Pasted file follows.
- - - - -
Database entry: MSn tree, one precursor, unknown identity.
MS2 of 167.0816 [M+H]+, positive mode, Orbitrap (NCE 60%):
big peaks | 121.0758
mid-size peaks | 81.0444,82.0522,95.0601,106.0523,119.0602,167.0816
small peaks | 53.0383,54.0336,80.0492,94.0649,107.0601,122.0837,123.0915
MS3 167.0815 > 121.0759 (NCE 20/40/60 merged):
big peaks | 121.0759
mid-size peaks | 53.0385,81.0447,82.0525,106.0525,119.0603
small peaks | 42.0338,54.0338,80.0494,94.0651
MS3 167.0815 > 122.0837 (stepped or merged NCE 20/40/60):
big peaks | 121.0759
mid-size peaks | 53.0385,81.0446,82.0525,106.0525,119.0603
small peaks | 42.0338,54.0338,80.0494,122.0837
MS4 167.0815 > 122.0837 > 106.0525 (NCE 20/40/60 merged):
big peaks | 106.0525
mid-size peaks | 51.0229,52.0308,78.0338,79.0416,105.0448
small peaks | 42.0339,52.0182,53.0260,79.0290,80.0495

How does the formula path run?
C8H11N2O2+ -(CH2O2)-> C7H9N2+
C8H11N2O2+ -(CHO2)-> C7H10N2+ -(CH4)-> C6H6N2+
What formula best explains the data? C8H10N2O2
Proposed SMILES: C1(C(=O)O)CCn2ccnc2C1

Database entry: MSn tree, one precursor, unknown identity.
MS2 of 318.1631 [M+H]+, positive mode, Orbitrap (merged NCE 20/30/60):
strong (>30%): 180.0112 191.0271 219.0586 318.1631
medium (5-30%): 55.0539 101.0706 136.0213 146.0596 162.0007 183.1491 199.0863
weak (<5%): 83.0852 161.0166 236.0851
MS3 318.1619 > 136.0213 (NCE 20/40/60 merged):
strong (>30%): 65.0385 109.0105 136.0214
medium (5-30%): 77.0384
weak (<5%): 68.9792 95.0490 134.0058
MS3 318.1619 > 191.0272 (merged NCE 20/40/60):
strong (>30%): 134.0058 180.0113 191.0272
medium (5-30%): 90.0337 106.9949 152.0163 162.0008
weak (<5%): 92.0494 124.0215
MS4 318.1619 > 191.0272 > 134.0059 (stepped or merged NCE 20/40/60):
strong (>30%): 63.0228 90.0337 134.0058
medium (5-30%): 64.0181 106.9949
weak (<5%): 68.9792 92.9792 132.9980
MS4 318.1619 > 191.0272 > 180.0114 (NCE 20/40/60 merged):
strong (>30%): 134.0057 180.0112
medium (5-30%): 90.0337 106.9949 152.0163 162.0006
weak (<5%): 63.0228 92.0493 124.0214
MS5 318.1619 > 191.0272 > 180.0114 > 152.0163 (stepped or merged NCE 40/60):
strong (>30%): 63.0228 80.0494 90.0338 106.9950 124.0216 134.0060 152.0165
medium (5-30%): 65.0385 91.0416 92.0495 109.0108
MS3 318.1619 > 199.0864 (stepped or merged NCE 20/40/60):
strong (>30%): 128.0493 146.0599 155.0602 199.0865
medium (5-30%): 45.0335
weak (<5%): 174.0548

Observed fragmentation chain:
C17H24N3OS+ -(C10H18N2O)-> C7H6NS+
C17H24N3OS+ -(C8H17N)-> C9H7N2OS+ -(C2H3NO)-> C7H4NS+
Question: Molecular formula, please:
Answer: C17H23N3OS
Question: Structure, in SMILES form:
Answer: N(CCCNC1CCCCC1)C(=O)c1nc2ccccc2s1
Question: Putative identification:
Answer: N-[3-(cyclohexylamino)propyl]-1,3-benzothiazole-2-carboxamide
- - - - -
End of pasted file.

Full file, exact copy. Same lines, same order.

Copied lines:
Database entry: MSn tree, one precursor, unknown identity.
MS2 of 167.0816 [M+H]+, positive mode, Orbitrap (NCE 60%):
big peaks | 121.0758
mid-size peaks | 81.0444,82.0522,95.0601,106.0523,119.0602,167.0816
small peaks | 53.0383,54.0336,80.0492,94.0649,107.0601,122.0837,123.0915
MS3 167.0815 > 121.0759 (NCE 20/40/60 merged):
big peaks | 121.0759
mid-size peaks | 53.0385,81.0447,82.0525,106.0525,119.0603
small peaks | 42.0338,54.0338,80.0494,94.0651
MS3 167.0815 > 122.0837 (stepped or merged NCE 20/40/60):
big peaks | 121.0759
mid-size peaks | 53.0385,81.0446,82.0525,106.0525,119.0603
small peaks | 42.0338,54.0338,80.0494,122.0837
MS4 167.0815 > 122.0837 > 106.0525 (NCE 20/40/60 merged):
big peaks | 106.0525
mid-size peaks | 51.0229,52.0308,78.0338,79.0416,105.0448
small peaks | 42.0339,52.0182,53.0260,79.0290,80.0495

How does the formula path run?
C8H11N2O2+ -(CH2O2)-> C7H9N2+
C8H11N2O2+ -(CHO2)-> C7H10N2+ -(CH4)-> C6H6N2+
What formula best explains the data? C8H10N2O2
Proposed SMILES: C1(C(=O)O)CCn2ccnc2C1

Database entry: MSn tree, one precursor, unknown identity.
MS2 of 318.1631 [M+H]+, positive mode, Orbitrap (merged NCE 20/30/60):
strong (>30%): 180.0112 191.0271 219.0586 318.1631
medium (5-30%): 55.0539 101.0706 136.0213 146.0596 162.0007 183.1491 199.0863
weak (<5%): 83.0852 161.0166 236.0851
MS3 318.1619 > 136.0213 (NCE 20/40/60 merged):
strong (>30%): 65.0385 109.0105 136.0214
medium (5-30%): 77.0384
weak (<5%): 68.9792 95.0490 134.0058
MS3 318.1619 > 191.0272 (merged NCE 20/40/60):
strong (>30%): 134.0058 180.0113 191.0272
medium (5-30%): 90.0337 106.9949 152.0163 162.0008
weak (<5%): 92.0494 124.0215
MS4 318.1619 > 191.0272 > 134.0059 (stepped or merged NCE 20/40/60):
strong (>30%): 63.0228 90.0337 134.0058
medium (5-30%): 64.0181 106.9949
weak (<5%): 68.9792 92.9792 132.9980
MS4 318.1619 > 191.0272 > 180.0114 (NCE 20/40/60 merged):
strong (>30%): 134.0057 180.0112
medium (5-30%): 90.0337 106.9949 152.0163 162.0006
weak (<5%): 63.0228 92.0493 124.0214
MS5 318.1619 > 191.0272 > 180.0114 > 152.0163 (stepped or merged NCE 40/60):
strong (>30%): 63.0228 80.0494 90.0338 106.9950 124.0216 134.0060 152.0165
medium (5-30%): 65.0385 91.0416 92.0495 109.0108
MS3 318.1619 > 199.0864 (stepped or merged NCE 20/40/60):
strong (>30%): 128.0493 146.0599 155.0602 199.0865
medium (5-30%): 45.0335
weak (<5%): 174.0548

Observed fragmentation chain:
C17H24N3OS+ -(C10H18N2O)-> C7H6NS+
C17H24N3OS+ -(C8H17N)-> C9H7N2OS+ -(C2H3NO)-> C7H4NS+
Question: Molecular formula, please:
Answer: C17H23N3OS
Question: Structure, in SMILES form:
Answer: N(CCCNC1CCCCC1)C(=O)c1nc2ccccc2s1
Question: Putative identification:
Answer: N-[3-(cyclohexylamino)propyl]-1,3-benzothiazole-2-carboxamide